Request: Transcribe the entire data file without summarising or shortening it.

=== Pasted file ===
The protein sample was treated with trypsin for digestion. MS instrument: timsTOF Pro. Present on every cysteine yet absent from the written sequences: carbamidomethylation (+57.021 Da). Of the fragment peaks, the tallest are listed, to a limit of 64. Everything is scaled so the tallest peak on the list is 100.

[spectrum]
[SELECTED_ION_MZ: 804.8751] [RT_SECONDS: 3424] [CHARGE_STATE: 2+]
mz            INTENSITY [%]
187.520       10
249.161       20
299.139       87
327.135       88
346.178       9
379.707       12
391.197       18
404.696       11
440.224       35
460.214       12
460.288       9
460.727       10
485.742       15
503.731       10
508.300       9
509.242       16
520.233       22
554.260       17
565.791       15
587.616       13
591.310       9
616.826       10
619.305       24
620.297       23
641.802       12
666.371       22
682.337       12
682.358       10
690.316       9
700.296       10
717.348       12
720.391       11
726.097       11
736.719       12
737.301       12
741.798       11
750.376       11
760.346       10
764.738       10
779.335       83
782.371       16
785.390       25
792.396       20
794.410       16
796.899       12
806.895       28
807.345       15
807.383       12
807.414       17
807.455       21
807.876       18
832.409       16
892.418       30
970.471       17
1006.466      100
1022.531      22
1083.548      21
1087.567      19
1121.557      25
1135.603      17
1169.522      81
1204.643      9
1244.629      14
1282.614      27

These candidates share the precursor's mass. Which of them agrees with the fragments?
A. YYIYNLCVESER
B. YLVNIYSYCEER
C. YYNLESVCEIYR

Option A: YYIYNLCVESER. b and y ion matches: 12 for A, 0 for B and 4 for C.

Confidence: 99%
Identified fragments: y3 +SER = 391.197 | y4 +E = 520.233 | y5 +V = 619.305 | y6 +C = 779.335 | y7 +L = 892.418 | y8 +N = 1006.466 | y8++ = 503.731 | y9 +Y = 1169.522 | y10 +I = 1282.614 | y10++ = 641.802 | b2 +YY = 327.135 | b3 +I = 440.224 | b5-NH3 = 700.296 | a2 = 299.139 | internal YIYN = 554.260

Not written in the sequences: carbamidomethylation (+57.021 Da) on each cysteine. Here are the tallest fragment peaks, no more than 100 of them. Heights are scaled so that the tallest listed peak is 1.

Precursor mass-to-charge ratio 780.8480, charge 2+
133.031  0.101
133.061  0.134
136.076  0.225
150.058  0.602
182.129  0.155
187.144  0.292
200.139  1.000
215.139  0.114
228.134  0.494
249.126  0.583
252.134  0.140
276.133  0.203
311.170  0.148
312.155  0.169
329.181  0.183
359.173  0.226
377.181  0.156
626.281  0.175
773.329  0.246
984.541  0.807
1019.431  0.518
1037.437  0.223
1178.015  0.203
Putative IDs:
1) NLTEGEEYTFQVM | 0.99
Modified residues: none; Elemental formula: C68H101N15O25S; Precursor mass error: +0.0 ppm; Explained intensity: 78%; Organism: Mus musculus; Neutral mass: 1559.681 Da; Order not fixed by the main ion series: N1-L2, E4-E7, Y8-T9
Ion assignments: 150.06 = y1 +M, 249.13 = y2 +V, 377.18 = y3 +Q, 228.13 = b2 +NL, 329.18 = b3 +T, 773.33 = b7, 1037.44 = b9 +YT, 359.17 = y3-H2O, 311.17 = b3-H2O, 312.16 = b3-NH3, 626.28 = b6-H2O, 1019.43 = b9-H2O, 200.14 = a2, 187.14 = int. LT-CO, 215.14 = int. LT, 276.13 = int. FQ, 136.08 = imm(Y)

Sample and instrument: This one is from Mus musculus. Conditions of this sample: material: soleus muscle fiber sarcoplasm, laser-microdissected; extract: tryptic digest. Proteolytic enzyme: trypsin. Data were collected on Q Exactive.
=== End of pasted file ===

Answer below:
The protein sample was treated with trypsin for digestion. MS instrument: timsTOF Pro. Present on every cysteine yet absent from the written sequences: carbamidomethylation (+57.021 Da). Of the fragment peaks, the tallest are listed, to a limit of 64. Everything is scaled so the tallest peak on the list is 100.

[spectrum]
[SELECTED_ION_MZ: 804.8751] [RT_SECONDS: 3424] [CHARGE_STATE: 2+]
mz            INTENSITY [%]
187.520       10
249.161       20
299.139       87
327.135       88
346.178       9
379.707       12
391.197       18
404.696       11
440.224       35
460.214       12
460.288       9
460.727       10
485.742       15
503.731       10
508.300       9
509.242       16
520.233       22
554.260       17
565.791       15
587.616       13
591.310       9
616.826       10
619.305       24
620.297       23
641.802       12
666.371       22
682.337       12
682.358       10
690.316       9
700.296       10
717.348       12
720.391       11
726.097       11
736.719       12
737.301       12
741.798       11
750.376       11
760.346       10
764.738       10
779.335       83
782.371       16
785.390       25
792.396       20
794.410       16
796.899       12
806.895       28
807.345       15
807.383       12
807.414       17
807.455       21
807.876       18
832.409       16
892.418       30
970.471       17
1006.466      100
1022.531      22
1083.548      21
1087.567      19
1121.557      25
1135.603      17
1169.522      81
1204.643      9
1244.629      14
1282.614      27

These candidates share the precursor's mass. Which of them agrees with the fragments?
A. YYIYNLCVESER
B. YLVNIYSYCEER
C. YYNLESVCEIYR

Option A: YYIYNLCVESER. b and y ion matches: 12 for A, 0 for B and 4 for C.

Confidence: 99%
Identified fragments: y3 +SER = 391.197 | y4 +E = 520.233 | y5 +V = 619.305 | y6 +C = 779.335 | y7 +L = 892.418 | y8 +N = 1006.466 | y8++ = 503.731 | y9 +Y = 1169.522 | y10 +I = 1282.614 | y10++ = 641.802 | b2 +YY = 327.135 | b3 +I = 440.224 | b5-NH3 = 700.296 | a2 = 299.139 | internal YIYN = 554.260

Not written in the sequences: carbamidomethylation (+57.021 Da) on each cysteine. Here are the tallest fragment peaks, no more than 100 of them. Heights are scaled so that the tallest listed peak is 1.

Precursor mass-to-charge ratio 780.8480, charge 2+
133.031  0.101
133.061  0.134
136.076  0.225
150.058  0.602
182.129  0.155
187.144  0.292
200.139  1.000
215.139  0.114
228.134  0.494
249.126  0.583
252.134  0.140
276.133  0.203
311.170  0.148
312.155  0.169
329.181  0.183
359.173  0.226
377.181  0.156
626.281  0.175
773.329  0.246
984.541  0.807
1019.431  0.518
1037.437  0.223
1178.015  0.203
Putative IDs:
1) NLTEGEEYTFQVM | 0.99
Modified residues: none; Elemental formula: C68H101N15O25S; Precursor mass error: +0.0 ppm; Explained intensity: 78%; Organism: Mus musculus; Neutral mass: 1559.681 Da; Order not fixed by the main ion series: N1-L2, E4-E7, Y8-T9
Ion assignments: 150.06 = y1 +M, 249.13 = y2 +V, 377.18 = y3 +Q, 228.13 = b2 +NL, 329.18 = b3 +T, 773.33 = b7, 1037.44 = b9 +YT, 359.17 = y3-H2O, 311.17 = b3-H2O, 312.16 = b3-NH3, 626.28 = b6-H2O, 1019.43 = b9-H2O, 200.14 = a2, 187.14 = int. LT-CO, 215.14 = int. LT, 276.13 = int. FQ, 136.08 = imm(Y)

Sample and instrument: This one is from Mus musculus. Conditions of this sample: material: soleus muscle fiber sarcoplasm, laser-microdissected; extract: tryptic digest. Proteolytic enzyme: trypsin. Data were collected on Q Exactive.